We’ve seen it before – producers and artists in general who don’t want to be clubbed into a certain sound or are just regularly reinventing their music, hopping on to new projects when they see fit. Bangalore-based artist Rishabh Iyer is not so much a drifter on the highway of sounds. He’s perhaps more closely likened to a sonic vagabond.
Previously releasing music as Worms’ Cottage (whose last release came in 2017’s To Each Their Own) and Chir Pine (also in 2017), Iyer is now creating moody new genre-hopping tunes as Khus Fir. His debut offering On Talons may take a few unexpectedly delightful turns in the beginning, but by the latter half of six tracks, there’s a clearer grasp that Iyer crafts surreal, journeying electronic music.
A visual artist as well, Iyer has things to communicate sonically and graphically with On Talons. The seemingly inverted colours of the night in the artwork feature an owl and what looks like a feline species.
The twinkly percussion of ‘Buriakhop’ acts as an enchanting bedrock for Iyer’s synth flourishes, leading listeners to that very Sikkimese town which serves as the song’s title. The producer pivots to more familiar clappers and dancefloor-friendly beat patterns on ‘Fading Memory’, digging his heels into an unshakeable house rhythm.
The next turn comes with the guitar, bass and vocal-anchored ‘Hollow,’ which also weaves in a slight swelling horn-like lead. He asks in an almost omnipotent, bass-heavy voice, “Do you see me clearly?” and “Do my words seem hollow?” as quickened guitar lines bubble in over rising synth, all communicating an ethereal trip that winds its way down after the 4:45 mark.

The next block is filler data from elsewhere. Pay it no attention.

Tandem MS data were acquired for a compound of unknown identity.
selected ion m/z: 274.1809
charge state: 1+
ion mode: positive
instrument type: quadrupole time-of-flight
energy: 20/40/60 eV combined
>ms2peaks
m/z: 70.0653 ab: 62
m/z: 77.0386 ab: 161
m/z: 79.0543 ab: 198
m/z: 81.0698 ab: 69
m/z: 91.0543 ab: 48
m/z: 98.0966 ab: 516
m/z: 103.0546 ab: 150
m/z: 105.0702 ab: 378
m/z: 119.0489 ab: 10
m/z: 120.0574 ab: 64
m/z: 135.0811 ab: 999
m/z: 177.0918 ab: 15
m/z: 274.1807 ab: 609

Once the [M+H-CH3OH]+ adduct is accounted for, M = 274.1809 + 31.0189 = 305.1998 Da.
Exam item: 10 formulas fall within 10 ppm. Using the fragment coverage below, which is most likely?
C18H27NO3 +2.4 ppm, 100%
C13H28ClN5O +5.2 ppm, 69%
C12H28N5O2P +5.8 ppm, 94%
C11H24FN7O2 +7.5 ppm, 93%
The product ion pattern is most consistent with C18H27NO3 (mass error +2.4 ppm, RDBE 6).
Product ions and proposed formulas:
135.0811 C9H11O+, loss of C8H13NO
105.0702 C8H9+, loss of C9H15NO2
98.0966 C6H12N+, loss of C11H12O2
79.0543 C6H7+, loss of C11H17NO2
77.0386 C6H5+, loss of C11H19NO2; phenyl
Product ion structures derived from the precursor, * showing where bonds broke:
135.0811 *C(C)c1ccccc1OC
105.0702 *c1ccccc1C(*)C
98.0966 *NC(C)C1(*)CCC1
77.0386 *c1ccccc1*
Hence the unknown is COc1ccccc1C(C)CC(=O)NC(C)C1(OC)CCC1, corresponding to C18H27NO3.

He brings back the familiar loop from ‘Fading Memory’ on to ‘Barn Owl Eyes’, this time stretching it out and taking turns with throwing in intricate as well as sprawling electronic experiments. The final movement is a guitar, which adds to the earthiness of it all.
A few blips and phases start off ‘Cat Claws’ abruptly, in which Iyer deftly pulls and warps a blob of synth and on ‘Spinning Compass’, there’s a dawning ambience as the producer-vocalist opines in a somewhat obfuscating manner, conveying more mood than actual words.
The artist seems to arrive at a sort of realization, as the sound of crashing waves see the record fade out. An ever-changing listen that can be suited to a live performance as well as the solitary headphone listening experience, On Talons is yet another testament to Iyer’s meticulous and intelligent sense of music making.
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